I’ve been slowly reading and writing notes from The Life of Poetry by Muriel Rukeyser since March. It was recommended to me by my brilliant friend Renee, and I ordered it immediately on my phone from her kitchen table. I’ve reached the title essay in the collection, where Rukeyser walks us through the long process of writing her poem “Orpheus.” The thought originated from childhood memory, and mythology, and an evening in New York City watching women walk by, dismembered in her view by the window frame. She wrote notes in different places over many years and then finally arrived at a shape that needed editing. “The sharpening of the resurrection,” she called it. Which refers both to the literal resurrection that occurs in the poem and also to the poem itself as resurrection, the editing being the sharpening of that which is being brought to life. In editing, the poet transitions from being the one who is writing the poem to the one who is reading–witnessing–it. You leave behind the person who had the original thought, the one who knows in a realm beyond and before articulation what it means. Relegate her to the past, and try to look at the thought from the outside to see if the work has been done correctly.
It’s a sticky process, editing, particularly editing other people’s work. Last week, I worked with a few of the poets I am honored to guide in editing their poems. I strive toward ruthlessness in the editing of my own work and try to temper that while working with the poems of others. Because poems are, at their core, thoughts that lead the poet toward becoming, and the pivotal thoughts of others must be handled with care.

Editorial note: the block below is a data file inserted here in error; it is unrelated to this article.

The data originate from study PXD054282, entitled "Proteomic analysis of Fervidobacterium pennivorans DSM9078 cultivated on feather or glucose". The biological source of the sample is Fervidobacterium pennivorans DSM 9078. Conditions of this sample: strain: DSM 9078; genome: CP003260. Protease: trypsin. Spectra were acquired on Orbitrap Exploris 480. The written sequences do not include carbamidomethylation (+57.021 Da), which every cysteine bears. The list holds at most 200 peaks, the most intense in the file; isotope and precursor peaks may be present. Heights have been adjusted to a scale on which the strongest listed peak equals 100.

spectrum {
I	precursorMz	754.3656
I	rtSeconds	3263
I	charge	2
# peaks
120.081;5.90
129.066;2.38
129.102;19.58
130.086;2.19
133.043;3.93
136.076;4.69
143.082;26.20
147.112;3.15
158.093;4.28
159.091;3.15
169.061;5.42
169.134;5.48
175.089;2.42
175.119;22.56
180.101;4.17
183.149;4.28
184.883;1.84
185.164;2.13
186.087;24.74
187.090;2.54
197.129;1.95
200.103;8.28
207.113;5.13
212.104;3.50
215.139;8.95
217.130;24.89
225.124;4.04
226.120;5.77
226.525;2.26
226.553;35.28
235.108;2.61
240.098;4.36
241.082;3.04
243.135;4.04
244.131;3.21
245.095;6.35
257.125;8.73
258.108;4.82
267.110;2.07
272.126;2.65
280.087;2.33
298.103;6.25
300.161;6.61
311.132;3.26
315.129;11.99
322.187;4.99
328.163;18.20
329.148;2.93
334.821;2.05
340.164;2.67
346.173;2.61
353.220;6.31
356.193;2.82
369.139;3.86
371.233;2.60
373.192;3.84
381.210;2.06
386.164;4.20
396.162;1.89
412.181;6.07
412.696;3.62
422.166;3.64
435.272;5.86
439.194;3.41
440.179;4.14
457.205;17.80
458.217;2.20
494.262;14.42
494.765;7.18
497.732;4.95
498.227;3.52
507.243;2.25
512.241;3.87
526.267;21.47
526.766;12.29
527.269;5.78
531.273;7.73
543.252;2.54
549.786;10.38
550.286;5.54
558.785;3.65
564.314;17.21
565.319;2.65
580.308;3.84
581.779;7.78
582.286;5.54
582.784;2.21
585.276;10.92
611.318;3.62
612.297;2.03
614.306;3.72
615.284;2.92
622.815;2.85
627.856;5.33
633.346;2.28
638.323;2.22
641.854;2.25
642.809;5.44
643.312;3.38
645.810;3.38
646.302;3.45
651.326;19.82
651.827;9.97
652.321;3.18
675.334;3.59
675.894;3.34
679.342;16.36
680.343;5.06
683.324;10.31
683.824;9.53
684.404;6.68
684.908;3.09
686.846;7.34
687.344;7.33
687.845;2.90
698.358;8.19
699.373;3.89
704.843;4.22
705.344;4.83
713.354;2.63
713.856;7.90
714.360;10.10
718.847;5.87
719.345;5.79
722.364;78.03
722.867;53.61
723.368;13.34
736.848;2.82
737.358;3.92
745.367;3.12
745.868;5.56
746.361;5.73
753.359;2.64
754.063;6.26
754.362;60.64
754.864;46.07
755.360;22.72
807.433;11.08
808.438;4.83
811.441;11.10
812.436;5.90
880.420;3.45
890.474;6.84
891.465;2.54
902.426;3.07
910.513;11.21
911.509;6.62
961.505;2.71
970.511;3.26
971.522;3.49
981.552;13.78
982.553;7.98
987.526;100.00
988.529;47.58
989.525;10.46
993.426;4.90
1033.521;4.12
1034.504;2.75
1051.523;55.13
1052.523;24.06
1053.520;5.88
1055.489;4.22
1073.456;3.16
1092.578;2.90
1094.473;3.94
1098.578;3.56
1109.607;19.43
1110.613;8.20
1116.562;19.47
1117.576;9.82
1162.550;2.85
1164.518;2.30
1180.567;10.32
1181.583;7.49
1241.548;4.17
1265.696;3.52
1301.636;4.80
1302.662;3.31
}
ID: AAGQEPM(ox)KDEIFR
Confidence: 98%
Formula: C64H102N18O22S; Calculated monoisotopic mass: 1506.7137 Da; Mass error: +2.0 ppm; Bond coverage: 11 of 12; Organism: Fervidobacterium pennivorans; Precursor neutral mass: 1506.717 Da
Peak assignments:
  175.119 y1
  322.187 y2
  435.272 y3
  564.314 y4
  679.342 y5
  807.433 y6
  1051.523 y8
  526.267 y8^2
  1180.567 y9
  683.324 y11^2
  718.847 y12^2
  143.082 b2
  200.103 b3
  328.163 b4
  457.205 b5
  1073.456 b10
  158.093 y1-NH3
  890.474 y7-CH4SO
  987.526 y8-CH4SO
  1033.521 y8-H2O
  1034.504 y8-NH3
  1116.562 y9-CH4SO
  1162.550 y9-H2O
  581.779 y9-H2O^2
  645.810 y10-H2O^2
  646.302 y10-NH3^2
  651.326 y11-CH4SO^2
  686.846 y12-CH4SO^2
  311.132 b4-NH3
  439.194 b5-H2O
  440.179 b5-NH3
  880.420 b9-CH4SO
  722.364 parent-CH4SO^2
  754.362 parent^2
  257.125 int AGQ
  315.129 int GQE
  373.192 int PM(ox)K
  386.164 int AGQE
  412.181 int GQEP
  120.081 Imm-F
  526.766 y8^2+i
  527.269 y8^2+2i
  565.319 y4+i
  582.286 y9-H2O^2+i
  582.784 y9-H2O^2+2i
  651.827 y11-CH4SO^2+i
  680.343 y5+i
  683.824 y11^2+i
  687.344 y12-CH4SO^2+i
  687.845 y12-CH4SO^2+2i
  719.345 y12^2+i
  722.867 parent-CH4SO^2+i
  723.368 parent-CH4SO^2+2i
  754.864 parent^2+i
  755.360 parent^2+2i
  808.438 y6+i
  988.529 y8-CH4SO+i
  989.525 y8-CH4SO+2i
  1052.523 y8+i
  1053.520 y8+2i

This morning I had a conversation with a poet I admire about thoughts–where they originate, how they travel, whether plants think, what the first thought ever might have been (I’m maybe not doing much in the way of promoting the fun of hanging out with poets here). Then the conversation turned more specific and concrete, as conversations do, and I found myself wondering (aloud, because the great pleasure of being in the company of those you trust is the space to wonder aloud) what we were really trying to say, under the cloak of the anecdote. There is always bound to be space between the thought and the articulation and the reception–between what is intended and what is witnessed. Martin Heidegger writes, in Poetry, Language, Thought,
“Thinking’s saying would be stilled in
its being only by becoming unable
to say that which must remain
Such inability would bring thinking
face to face with its matter.
What is spoken is never, and in no
language, what is said.
That a thinking is, ever and suddenly—
whose amazement could fathom it?”
If we removed the articulation (spoken or written) the poems or ideas would exist only as thought, but would still exist. If we then approached these with the attention of editing as they occurred, what might we discover about ourselves? And–who, exactly would be witnessing the thoughts? If both the poet and the witness exist simultaneously, inside us, which are we really?
Maybe the point of this whole post is that it’s not my fault if nothing I write makes sense. Look, Heidegger said it.
Think about it, dears. Tell me what you think. (Or what you think you think or what you mean to think). Or tell me about whatever else you want to tell me. I just want to see your name in my inbox.